Mary

This is Mary, Part One

In 2009, in a waiting room at Battersea Dogs Home, we were introduced to a crusty eared, poorly Staffy with Battersea’s unique strand of kennel cough. She was brought over to us feeling very sorry for herself in her poorly state, and sat quietly with her head in my husbands lap, ears being stroked, as we chatted to the staff member.
“This is Mary”(!)
“Mary?!” We said.

Well, with a disarming name like we just couldn’t bring ourselves to change it. She’s such a Mary!
Once she was better, we finally took her home for good on bonfire night, where she snuggled on the sofa with me, tucked between my legs. I thought she might be afraid of the fireworks, but as it turns out she’s a glutton for snuggles.

So that was it, we were Mary’s forever people. We knew nothing about her previous life, but as far as we were concerned it was a clean slate.

Things we quickly learnt about Mary:

 

  1. She loves to cuddle. Simply to have a hand on her head or to lean against your leg is all she needs. She’ll even give you a few nudges if you’ve stopped stroking.
  2. She loves to eat! My goodness, there aren’t many things in this world that Mary WON’T eat. Lemons, “no, thanks” says Mary, although she’ll give it a lick or two just to make sure. Lettuce, “I’ll give it a go” says Mary but then she doesn’t really know what to do with it once it’s in her mouth. Grass, a light snack while out on a walk or taking a jaunt into the garden. Carrots, “Yes Please”! Fox Poo, an absolute delicacy apparently. Cow pat, is it a drink, is it shake, is it food? Who knows, but she loves it.

In the early days the odd fox poo here or there was only offensive for the moment we saw her eat it. Give her a drink and any offence was gone. I think living on the mean streets of London had given her a stomach of steel! Nothing seemed to faze her or make her ill. 9 years later and we now have a greying Mary, as emotionally needy as ever but much more delicate when it comes to her stomach and sometimes she can be laid up for 4 to 5 days if she’s eaten something nasty in the fields surrounding our home. No matter how much you try, there’s always a sneaky nibble here or there when you’re too far away to stop them.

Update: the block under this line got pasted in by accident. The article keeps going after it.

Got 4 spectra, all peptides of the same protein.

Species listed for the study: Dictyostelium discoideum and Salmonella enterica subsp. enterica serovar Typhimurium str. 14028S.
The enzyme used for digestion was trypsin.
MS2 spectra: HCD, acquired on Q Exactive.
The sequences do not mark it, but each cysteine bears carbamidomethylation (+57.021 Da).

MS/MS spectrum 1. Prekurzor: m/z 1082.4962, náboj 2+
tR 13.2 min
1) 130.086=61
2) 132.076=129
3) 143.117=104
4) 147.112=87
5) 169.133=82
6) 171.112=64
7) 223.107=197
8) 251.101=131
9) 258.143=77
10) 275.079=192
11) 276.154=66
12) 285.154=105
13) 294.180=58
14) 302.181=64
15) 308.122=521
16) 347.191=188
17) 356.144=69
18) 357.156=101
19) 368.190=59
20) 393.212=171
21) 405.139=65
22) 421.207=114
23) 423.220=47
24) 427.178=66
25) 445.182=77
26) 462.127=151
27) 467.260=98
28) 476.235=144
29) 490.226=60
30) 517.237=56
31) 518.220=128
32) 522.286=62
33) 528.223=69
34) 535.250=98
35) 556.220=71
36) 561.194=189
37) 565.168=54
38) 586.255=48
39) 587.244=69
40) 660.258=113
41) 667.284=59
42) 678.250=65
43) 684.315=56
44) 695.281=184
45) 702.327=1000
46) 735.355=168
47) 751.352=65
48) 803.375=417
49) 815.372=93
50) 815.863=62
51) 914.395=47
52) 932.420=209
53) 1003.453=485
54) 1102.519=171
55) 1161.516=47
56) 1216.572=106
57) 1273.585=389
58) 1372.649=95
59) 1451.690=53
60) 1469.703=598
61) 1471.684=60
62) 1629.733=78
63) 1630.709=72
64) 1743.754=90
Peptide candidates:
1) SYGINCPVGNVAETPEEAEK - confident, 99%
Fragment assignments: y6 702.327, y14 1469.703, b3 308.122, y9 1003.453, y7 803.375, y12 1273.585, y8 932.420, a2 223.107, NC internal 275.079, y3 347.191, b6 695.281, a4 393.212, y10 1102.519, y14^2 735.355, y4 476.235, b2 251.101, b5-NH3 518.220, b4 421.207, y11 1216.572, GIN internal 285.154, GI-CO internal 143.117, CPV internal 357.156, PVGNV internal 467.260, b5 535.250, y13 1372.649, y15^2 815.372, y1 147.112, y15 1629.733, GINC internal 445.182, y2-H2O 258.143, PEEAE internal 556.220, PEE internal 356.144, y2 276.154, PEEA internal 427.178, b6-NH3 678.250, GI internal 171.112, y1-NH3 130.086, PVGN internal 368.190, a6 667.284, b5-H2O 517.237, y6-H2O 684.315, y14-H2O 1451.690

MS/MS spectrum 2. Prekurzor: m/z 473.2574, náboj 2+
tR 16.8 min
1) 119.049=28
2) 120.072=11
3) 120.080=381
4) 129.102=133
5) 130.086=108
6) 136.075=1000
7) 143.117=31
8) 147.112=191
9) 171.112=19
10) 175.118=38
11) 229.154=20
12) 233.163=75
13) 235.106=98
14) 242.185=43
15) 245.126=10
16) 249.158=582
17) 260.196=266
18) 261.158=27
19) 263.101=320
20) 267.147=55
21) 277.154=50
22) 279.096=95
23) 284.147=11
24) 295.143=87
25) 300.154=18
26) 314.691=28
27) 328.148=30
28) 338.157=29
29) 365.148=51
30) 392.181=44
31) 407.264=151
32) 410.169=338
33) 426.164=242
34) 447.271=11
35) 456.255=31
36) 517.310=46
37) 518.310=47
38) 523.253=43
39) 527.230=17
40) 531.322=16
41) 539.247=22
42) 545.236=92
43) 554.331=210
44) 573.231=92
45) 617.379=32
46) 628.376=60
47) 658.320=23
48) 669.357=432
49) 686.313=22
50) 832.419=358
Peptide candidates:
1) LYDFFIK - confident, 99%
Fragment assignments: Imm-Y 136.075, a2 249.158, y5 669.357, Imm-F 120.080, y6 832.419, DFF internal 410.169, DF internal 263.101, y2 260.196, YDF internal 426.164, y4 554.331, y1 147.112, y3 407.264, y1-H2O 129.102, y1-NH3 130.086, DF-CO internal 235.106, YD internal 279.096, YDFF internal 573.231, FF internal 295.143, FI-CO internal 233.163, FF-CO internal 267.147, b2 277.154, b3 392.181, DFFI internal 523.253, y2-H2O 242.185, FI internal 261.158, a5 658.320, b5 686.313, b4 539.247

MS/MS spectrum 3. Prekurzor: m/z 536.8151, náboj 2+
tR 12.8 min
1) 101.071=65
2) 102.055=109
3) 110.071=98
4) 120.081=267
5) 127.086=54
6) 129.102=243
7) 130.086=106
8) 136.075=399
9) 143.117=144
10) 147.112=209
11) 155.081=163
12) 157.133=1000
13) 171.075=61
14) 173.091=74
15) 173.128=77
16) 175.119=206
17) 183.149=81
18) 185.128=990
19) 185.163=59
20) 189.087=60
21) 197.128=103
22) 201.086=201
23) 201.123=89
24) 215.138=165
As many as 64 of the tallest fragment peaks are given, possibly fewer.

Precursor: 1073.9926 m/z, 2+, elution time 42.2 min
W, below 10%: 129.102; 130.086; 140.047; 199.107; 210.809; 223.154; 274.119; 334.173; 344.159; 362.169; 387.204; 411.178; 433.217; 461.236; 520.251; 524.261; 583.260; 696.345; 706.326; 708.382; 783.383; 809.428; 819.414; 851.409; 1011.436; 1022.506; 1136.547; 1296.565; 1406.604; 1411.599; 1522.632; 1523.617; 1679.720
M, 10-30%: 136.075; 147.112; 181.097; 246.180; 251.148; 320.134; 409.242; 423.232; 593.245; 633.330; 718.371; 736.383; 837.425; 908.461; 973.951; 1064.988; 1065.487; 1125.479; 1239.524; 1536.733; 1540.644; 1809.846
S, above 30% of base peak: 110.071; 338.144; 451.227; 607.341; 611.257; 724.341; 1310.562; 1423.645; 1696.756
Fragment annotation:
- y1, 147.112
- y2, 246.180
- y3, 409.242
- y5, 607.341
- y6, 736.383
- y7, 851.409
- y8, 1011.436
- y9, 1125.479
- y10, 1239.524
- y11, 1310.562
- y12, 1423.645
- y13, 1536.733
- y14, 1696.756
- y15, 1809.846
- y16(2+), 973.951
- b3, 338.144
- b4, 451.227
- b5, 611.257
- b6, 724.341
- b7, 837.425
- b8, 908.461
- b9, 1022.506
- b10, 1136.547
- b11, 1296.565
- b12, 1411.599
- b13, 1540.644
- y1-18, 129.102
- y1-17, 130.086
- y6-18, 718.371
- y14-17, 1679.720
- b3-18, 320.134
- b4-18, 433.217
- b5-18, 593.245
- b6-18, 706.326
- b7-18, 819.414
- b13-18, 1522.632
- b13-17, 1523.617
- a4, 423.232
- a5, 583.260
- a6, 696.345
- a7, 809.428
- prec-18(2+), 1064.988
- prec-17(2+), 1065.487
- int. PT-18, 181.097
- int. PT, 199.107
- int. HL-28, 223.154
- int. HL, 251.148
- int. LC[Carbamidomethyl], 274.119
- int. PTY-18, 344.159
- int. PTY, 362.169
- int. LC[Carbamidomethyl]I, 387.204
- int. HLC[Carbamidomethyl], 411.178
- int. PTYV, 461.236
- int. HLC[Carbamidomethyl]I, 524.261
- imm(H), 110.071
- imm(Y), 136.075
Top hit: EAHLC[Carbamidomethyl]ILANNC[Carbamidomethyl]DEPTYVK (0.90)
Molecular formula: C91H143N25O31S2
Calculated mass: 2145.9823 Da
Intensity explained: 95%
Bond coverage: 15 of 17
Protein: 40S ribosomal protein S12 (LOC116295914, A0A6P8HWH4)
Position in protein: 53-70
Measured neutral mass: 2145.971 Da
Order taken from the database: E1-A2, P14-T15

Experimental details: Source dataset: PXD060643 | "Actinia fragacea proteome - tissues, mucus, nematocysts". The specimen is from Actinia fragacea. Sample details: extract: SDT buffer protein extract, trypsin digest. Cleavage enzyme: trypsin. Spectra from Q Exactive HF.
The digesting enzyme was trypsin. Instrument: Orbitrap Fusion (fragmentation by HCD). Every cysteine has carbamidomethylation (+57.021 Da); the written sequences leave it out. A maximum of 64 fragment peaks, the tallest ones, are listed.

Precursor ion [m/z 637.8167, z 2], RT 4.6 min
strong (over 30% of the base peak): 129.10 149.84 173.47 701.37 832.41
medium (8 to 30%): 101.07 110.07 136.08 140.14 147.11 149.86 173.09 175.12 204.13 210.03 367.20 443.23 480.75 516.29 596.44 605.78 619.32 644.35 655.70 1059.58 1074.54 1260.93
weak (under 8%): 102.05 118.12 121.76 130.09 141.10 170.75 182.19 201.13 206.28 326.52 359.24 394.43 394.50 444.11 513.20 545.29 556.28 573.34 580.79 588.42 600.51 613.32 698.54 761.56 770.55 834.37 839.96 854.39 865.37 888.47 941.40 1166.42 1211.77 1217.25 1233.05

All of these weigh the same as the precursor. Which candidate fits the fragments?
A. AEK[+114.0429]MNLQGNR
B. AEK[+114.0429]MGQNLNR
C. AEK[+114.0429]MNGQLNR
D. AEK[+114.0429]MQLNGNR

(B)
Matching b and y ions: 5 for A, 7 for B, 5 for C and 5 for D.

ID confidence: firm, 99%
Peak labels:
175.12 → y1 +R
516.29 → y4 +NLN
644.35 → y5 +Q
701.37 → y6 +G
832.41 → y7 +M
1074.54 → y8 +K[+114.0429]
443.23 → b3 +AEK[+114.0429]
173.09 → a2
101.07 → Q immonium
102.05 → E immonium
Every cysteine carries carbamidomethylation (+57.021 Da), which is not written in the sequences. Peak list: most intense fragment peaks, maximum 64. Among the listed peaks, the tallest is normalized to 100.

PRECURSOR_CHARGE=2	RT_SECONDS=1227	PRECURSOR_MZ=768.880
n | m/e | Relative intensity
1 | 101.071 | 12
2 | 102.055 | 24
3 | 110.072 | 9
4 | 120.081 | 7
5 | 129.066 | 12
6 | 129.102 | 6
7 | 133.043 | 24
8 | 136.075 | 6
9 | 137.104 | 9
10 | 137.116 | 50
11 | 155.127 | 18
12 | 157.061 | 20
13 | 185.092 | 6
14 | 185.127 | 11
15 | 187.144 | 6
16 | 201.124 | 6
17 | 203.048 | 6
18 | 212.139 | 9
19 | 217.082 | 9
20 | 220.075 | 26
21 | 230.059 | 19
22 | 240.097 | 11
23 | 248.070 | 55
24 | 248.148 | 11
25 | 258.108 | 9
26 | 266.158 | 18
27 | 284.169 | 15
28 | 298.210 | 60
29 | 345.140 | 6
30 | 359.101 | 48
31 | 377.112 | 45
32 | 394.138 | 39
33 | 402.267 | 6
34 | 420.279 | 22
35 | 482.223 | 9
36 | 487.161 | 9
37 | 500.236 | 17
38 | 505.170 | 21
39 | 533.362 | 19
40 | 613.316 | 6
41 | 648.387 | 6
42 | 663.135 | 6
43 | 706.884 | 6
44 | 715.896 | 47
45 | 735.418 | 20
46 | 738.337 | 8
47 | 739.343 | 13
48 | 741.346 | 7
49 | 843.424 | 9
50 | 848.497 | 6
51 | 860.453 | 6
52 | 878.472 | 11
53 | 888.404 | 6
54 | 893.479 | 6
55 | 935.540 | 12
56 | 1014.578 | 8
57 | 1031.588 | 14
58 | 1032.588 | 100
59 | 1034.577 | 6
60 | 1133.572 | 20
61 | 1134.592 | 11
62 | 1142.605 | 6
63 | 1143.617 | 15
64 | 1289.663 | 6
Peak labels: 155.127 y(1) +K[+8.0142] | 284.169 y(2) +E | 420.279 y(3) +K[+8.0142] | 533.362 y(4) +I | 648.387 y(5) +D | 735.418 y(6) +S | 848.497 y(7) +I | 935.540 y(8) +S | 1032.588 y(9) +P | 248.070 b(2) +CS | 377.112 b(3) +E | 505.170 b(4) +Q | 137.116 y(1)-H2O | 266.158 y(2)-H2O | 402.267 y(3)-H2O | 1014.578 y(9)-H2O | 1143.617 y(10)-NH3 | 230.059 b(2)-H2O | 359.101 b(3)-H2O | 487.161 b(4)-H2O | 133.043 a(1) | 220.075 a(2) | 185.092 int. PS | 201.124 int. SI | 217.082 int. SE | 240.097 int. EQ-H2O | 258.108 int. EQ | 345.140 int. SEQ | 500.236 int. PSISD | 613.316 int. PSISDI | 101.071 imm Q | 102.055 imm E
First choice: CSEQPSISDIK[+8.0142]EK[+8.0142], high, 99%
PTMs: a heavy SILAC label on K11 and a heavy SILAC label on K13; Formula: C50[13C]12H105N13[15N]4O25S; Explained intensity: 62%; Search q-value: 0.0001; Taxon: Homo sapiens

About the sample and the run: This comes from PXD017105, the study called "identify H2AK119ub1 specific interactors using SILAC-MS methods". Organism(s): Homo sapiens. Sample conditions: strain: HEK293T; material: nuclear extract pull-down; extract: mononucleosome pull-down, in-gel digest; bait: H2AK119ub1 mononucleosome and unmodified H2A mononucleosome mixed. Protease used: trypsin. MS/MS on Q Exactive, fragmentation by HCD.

Mary has a routine. Maybe it’s her age, maybe it’s because she’s a dog, but she loves to visit certain village shops where she knows she’ll get a fuss (and a treat!). Taking a long walk into the fields ending up in the village to run some errands, Mary can’t walk past the greengrocers without holding her ground and steering us towards it, her favourite shop. They know her by name and she always gets a carrot. Sometimes there’s even a little bag of carrot ends with her name on it, waiting for the next time we pop in. Next, the walk past the local booze shop and another tug into where she knows we’ll occasionally let her have a little gravy bone. A sly sniff and maybe even an attempt at a nibble on the goodies stacked on the shelves outside the local pet shop. Then, a quick pop into the co-op where she sits outside, patiently waiting for us to come out again, all the while people stopping to say “hello Mary” and give her a stroke as they walk by.

As she has gotten older, what we feed her has become much more of an issue. She’s a heavy dog. Not overweight, but staffies tend to be heavy, muscley dogs and over the years the running, chasing, bounding and jumping are starting to take their toll on her legs. We give her a special joint vitamin every day which certainly seems to be doing the job and freeing up those joints for our jaunts across the fields. It’s her main food where we struggle.There’s always a cost implication, whatever your budget, but for us it has been important to feed Mary the best quality food we can find. She has this delicate stomach nowadays, and it’s important for us to give her the right nutrients for her age but to help her when she’s overindulged on nature’s “pootiful” bounty. We find that a mix of mostly wet food, with a little sprinkling of dry on the top helps with her digestion and (too much info alert!) poo consistency as far as her own comfort goes. She needs the right balance of nutrients for an ageing doggy, so we’re always on the look out for good senior food.

Anyway, we continue the search for the perfect food for Marydog. The ageing, poo eating, needy dog called Mary, simply because Battersea said that was the next letter in the alphabet when she was brought in. Perfect timing!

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